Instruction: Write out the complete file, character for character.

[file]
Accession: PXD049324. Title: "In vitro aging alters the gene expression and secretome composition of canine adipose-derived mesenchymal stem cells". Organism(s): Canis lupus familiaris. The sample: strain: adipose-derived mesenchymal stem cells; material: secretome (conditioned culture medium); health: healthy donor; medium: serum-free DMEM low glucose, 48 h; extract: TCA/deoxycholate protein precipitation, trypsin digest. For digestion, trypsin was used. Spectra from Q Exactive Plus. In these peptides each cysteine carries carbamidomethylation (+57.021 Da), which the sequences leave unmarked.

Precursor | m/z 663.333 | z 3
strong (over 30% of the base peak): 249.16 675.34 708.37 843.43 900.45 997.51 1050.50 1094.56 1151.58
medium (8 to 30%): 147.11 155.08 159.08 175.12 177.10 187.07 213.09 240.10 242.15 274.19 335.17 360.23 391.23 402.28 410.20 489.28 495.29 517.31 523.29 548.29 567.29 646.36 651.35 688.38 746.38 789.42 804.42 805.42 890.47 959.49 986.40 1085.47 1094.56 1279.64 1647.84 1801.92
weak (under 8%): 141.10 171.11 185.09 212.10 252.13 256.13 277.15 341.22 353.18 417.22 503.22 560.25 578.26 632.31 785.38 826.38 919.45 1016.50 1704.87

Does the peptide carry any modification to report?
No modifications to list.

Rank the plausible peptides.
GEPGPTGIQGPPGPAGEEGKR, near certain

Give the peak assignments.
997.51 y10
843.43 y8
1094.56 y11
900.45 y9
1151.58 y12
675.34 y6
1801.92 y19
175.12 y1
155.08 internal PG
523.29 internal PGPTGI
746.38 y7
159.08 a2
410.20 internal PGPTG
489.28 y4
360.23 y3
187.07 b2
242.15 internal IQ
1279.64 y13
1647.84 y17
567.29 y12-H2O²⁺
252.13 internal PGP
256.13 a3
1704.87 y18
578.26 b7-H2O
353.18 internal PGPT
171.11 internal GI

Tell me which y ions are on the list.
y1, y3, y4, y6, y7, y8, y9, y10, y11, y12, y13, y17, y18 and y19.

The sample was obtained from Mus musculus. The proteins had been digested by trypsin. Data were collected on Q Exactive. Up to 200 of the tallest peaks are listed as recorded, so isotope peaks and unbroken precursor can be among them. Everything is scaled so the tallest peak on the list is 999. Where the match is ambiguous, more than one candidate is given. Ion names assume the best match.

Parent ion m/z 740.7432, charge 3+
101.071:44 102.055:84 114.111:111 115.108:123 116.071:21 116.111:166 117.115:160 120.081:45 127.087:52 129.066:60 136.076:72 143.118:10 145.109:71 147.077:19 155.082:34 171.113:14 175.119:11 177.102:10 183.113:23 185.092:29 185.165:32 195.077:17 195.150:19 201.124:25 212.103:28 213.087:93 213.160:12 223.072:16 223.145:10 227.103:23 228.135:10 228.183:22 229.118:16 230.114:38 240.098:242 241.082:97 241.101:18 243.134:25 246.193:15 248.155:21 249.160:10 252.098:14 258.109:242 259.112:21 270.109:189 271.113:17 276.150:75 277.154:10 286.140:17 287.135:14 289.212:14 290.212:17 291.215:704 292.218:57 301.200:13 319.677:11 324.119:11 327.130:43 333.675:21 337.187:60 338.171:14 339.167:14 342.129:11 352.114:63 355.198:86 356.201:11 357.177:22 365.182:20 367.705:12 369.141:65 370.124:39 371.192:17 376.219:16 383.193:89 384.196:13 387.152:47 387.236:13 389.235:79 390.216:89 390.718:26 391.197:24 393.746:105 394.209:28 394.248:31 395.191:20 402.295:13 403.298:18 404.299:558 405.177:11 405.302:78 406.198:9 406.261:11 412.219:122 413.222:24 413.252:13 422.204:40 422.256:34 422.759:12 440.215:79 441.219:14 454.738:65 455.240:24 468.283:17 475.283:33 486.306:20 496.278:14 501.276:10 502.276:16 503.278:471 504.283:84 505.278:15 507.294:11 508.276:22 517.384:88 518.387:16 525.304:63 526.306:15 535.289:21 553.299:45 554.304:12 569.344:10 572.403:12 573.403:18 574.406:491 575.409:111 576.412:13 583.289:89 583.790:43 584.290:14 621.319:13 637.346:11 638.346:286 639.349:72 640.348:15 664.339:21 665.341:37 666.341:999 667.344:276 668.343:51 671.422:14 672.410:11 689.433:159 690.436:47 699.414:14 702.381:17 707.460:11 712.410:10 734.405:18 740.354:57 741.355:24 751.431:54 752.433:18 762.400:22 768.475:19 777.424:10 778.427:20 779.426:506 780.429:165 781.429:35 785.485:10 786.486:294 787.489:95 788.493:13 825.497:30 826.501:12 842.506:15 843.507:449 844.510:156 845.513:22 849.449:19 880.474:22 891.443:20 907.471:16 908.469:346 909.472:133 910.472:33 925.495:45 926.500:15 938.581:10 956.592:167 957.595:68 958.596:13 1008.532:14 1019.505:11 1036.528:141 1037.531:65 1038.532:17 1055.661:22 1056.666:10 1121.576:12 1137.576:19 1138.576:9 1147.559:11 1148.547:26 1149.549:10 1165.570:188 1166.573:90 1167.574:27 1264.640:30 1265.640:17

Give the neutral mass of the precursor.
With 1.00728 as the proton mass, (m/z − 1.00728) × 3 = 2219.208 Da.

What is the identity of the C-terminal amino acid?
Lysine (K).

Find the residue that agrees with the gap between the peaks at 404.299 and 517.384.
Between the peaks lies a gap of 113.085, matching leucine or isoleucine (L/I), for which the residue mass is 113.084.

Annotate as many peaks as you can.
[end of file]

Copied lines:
Accession: PXD049324. Title: "In vitro aging alters the gene expression and secretome composition of canine adipose-derived mesenchymal stem cells". Organism(s): Canis lupus familiaris. The sample: strain: adipose-derived mesenchymal stem cells; material: secretome (conditioned culture medium); health: healthy donor; medium: serum-free DMEM low glucose, 48 h; extract: TCA/deoxycholate protein precipitation, trypsin digest. For digestion, trypsin was used. Spectra from Q Exactive Plus. In these peptides each cysteine carries carbamidomethylation (+57.021 Da), which the sequences leave unmarked.

Precursor | m/z 663.333 | z 3
strong (over 30% of the base peak): 249.16 675.34 708.37 843.43 900.45 997.51 1050.50 1094.56 1151.58
medium (8 to 30%): 147.11 155.08 159.08 175.12 177.10 187.07 213.09 240.10 242.15 274.19 335.17 360.23 391.23 402.28 410.20 489.28 495.29 517.31 523.29 548.29 567.29 646.36 651.35 688.38 746.38 789.42 804.42 805.42 890.47 959.49 986.40 1085.47 1094.56 1279.64 1647.84 1801.92
weak (under 8%): 141.10 171.11 185.09 212.10 252.13 256.13 277.15 341.22 353.18 417.22 503.22 560.25 578.26 632.31 785.38 826.38 919.45 1016.50 1704.87

Does the peptide carry any modification to report?
No modifications to list.

Rank the plausible peptides.
GEPGPTGIQGPPGPAGEEGKR, near certain

Give the peak assignments.
997.51 y10
843.43 y8
1094.56 y11
900.45 y9
1151.58 y12
675.34 y6
1801.92 y19
175.12 y1
155.08 internal PG
523.29 internal PGPTGI
746.38 y7
159.08 a2
410.20 internal PGPTG
489.28 y4
360.23 y3
187.07 b2
242.15 internal IQ
1279.64 y13
1647.84 y17
567.29 y12-H2O²⁺
252.13 internal PGP
256.13 a3
1704.87 y18
578.26 b7-H2O
353.18 internal PGPT
171.11 internal GI

Tell me which y ions are on the list.
y1, y3, y4, y6, y7, y8, y9, y10, y11, y12, y13, y17, y18 and y19.

The sample was obtained from Mus musculus. The proteins had been digested by trypsin. Data were collected on Q Exactive. Up to 200 of the tallest peaks are listed as recorded, so isotope peaks and unbroken precursor can be among them. Everything is scaled so the tallest peak on the list is 999. Where the match is ambiguous, more than one candidate is given. Ion names assume the best match.

Parent ion m/z 740.7432, charge 3+
101.071:44 102.055:84 114.111:111 115.108:123 116.071:21 116.111:166 117.115:160 120.081:45 127.087:52 129.066:60 136.076:72 143.118:10 145.109:71 147.077:19 155.082:34 171.113:14 175.119:11 177.102:10 183.113:23 185.092:29 185.165:32 195.077:17 195.150:19 201.124:25 212.103:28 213.087:93 213.160:12 223.072:16 223.145:10 227.103:23 228.135:10 228.183:22 229.118:16 230.114:38 240.098:242 241.082:97 241.101:18 243.134:25 246.193:15 248.155:21 249.160:10 252.098:14 258.109:242 259.112:21 270.109:189 271.113:17 276.150:75 277.154:10 286.140:17 287.135:14 289.212:14 290.212:17 291.215:704 292.218:57 301.200:13 319.677:11 324.119:11 327.130:43 333.675:21 337.187:60 338.171:14 339.167:14 342.129:11 352.114:63 355.198:86 356.201:11 357.177:22 365.182:20 367.705:12 369.141:65 370.124:39 371.192:17 376.219:16 383.193:89 384.196:13 387.152:47 387.236:13 389.235:79 390.216:89 390.718:26 391.197:24 393.746:105 394.209:28 394.248:31 395.191:20 402.295:13 403.298:18 404.299:558 405.177:11 405.302:78 406.198:9 406.261:11 412.219:122 413.222:24 413.252:13 422.204:40 422.256:34 422.759:12 440.215:79 441.219:14 454.738:65 455.240:24 468.283:17 475.283:33 486.306:20 496.278:14 501.276:10 502.276:16 503.278:471 504.283:84 505.278:15 507.294:11 508.276:22 517.384:88 518.387:16 525.304:63 526.306:15 535.289:21 553.299:45 554.304:12 569.344:10 572.403:12 573.403:18 574.406:491 575.409:111 576.412:13 583.289:89 583.790:43 584.290:14 621.319:13 637.346:11 638.346:286 639.349:72 640.348:15 664.339:21 665.341:37 666.341:999 667.344:276 668.343:51 671.422:14 672.410:11 689.433:159 690.436:47 699.414:14 702.381:17 707.460:11 712.410:10 734.405:18 740.354:57 741.355:24 751.431:54 752.433:18 762.400:22 768.475:19 777.424:10 778.427:20 779.426:506 780.429:165 781.429:35 785.485:10 786.486:294 787.489:95 788.493:13 825.497:30 826.501:12 842.506:15 843.507:449 844.510:156 845.513:22 849.449:19 880.474:22 891.443:20 907.471:16 908.469:346 909.472:133 910.472:33 925.495:45 926.500:15 938.581:10 956.592:167 957.595:68 958.596:13 1008.532:14 1019.505:11 1036.528:141 1037.531:65 1038.532:17 1055.661:22 1056.666:10 1121.576:12 1137.576:19 1138.576:9 1147.559:11 1148.547:26 1149.549:10 1165.570:188 1166.573:90 1167.574:27 1264.640:30 1265.640:17

Give the neutral mass of the precursor.
With 1.00728 as the proton mass, (m/z − 1.00728) × 3 = 2219.208 Da.

What is the identity of the C-terminal amino acid?
Lysine (K).

Find the residue that agrees with the gap between the peaks at 404.299 and 517.384.
Between the peaks lies a gap of 113.085, matching leucine or isoleucine (L/I), for which the residue mass is 113.084.

Annotate as many peaks as you can.